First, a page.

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EghtesadOnline: Two major mobile operators have reportedly slashed Internet tariffs for some local websites that offer “indigenous content,” according to press releases from both companies.

Following a mandate issued by the Communication Regulatory Authority of Iran (CRA), MTN-Irancell and Mobile Communication Company of Iran, MCI (Hamrah-e-Avval) cut Internet tariffs for 210 local websites, local technology website ICTNA reported.

The third largest mobile operator, RighTel has so far not said whether it too intends to do likewise.

According to the CRA directive, Internet service providers (ISPs) are required to offer a 50% discount to subscribers using the new domestic National Information Network (NIN), Financial Tribune reported.

It is not known whether regular landline ISPs will enact the same rules on their data packages.   

 Full List of Websites

The list of local websites using NIN is longer than 210 with more than 50,000 websites selling items online.

It is not clear if the operators will extend the list to include all websites operating through NIN.

According to CRA, the price-cuts aim to prop up indigenous content production and Iranian online businesses.

MTN-Irancell has released the list of websites and services included in the scheme. It mainly includes official news agencies affiliated to the state and government and websites of state-owned and semi-state owned banks.

Several businesses from online shops to websites offering IPTV services are on the list. The online TV services include Aparat, Filimo, Filmnet, Iseema and Kanape.

Internet Protocol television (IPTV) is the delivery of television content using signals based on the logical Internet protocol (IP), rather than through traditional terrestrial, satellite signal, and cable television formats.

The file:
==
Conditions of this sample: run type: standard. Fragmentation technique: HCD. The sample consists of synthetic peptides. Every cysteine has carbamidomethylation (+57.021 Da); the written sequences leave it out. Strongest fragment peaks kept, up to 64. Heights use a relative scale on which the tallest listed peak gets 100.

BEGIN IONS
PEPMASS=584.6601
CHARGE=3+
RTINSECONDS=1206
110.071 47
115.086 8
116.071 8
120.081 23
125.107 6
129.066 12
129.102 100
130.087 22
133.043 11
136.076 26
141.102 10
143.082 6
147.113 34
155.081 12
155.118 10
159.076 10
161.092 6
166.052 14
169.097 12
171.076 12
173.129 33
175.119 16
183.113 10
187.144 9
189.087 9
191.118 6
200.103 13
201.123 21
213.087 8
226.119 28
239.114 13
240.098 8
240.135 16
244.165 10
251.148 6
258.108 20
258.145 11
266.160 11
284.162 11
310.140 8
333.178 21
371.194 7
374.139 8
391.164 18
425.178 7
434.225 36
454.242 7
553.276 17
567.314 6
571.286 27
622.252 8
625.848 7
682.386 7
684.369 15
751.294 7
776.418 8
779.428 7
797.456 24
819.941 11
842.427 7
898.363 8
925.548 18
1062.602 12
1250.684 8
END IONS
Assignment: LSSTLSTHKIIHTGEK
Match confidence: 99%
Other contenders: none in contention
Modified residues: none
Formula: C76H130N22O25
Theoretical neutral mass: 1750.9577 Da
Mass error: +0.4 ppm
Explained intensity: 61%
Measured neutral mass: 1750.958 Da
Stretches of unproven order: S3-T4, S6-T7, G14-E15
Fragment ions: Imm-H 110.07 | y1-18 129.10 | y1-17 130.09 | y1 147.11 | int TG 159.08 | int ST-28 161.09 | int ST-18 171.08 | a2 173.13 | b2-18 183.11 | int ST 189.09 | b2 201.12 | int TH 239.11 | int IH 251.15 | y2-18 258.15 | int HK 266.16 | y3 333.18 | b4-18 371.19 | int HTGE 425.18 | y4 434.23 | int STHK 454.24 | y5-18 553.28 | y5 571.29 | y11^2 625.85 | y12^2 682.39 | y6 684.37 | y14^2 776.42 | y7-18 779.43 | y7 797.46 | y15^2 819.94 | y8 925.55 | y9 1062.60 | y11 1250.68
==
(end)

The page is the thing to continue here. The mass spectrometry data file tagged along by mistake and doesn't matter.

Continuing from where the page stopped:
Moreover, the list encompasses almost all major shopping websites, namely Digikala, Divar, Bama, Sheypoor, Digiato, Emalls and Zanbil. The second biggest online store bamilo.com is absent from the list.

An Iranian job search website, E-estekhdam is also on the list along with Cafe Bazaar, Iran’s most popular local Android app store and an Internet-based startup delivering food from restaurants, Zoodfood. Oddly, Zoodfood’s biggest competitor, chilivery.com, backed by Iranian Modern Business Company (IMBCO), was not included.

Some indigenous social media websites and domains offering blogging services are included.

The official website of one of the pioneers of Iranian startups, Anetwork—which was said to be worth $3 million in 2015— is on the list.

Interestingly, the official website of Iran’s oldest and largest automaker, Iran Khodro, has been included in the list. It is not known how and why IKCO’s official website should be considered a “business producing online content.”

In September 2016 the council ruled that 50% of the funds allocated for the establishment and expansion of NIN must go to indigenous content production.

The first phase of Iran’s long-awaited national project, established by the Ministry of Communications and Information Technology was officially launched last August.

The second phase of the project was launched in February and the final phase will be unveiled later this year after the May 19 presidential elections.

After Hassan Rouhani was elected president in 2013, increasing content production, upgrading and indigenizing technological know-how in advanced technologies has been on the agenda of the Telecoms Ministry.

 Contrary Reports

The list comes on the heels of earlier reports that Internet tariffs have actually increased since 2013 refuting official reports to the contrary.

In an investigative report conducted by the Young Journalists Club, the director of the Telecommunications Infrastructure Company of Iran, Mohammad Javad Azari Jahromi, had claimed Internet tariffs had declined drastically in recent years.

Last month Jahromi announced the lower price per megabyte (14,000 rials ($0.37) during a ceremony marking the 140th anniversary of the establishment of the Ministry of Communication and Information Technology (formerly the Postal Ministry).

“The base cost of transferring a gigabyte of data has fallen drastically and reached 14,000 rials ($0.37) from 36,000 rials ($0.97) in 2013,” he was quoted as saying. This is while the state-owned Telecommunication Company of Iran’s cheapest Internet service for transferring 12 GB of data is 44,000 rials, which is 21 cents higher than when Rouhani took office.

The “price cutting” scheme for boosting local content production and application of NIN is yet to be tested to find whether it will really decrease the end price for the fast increasing number of customers.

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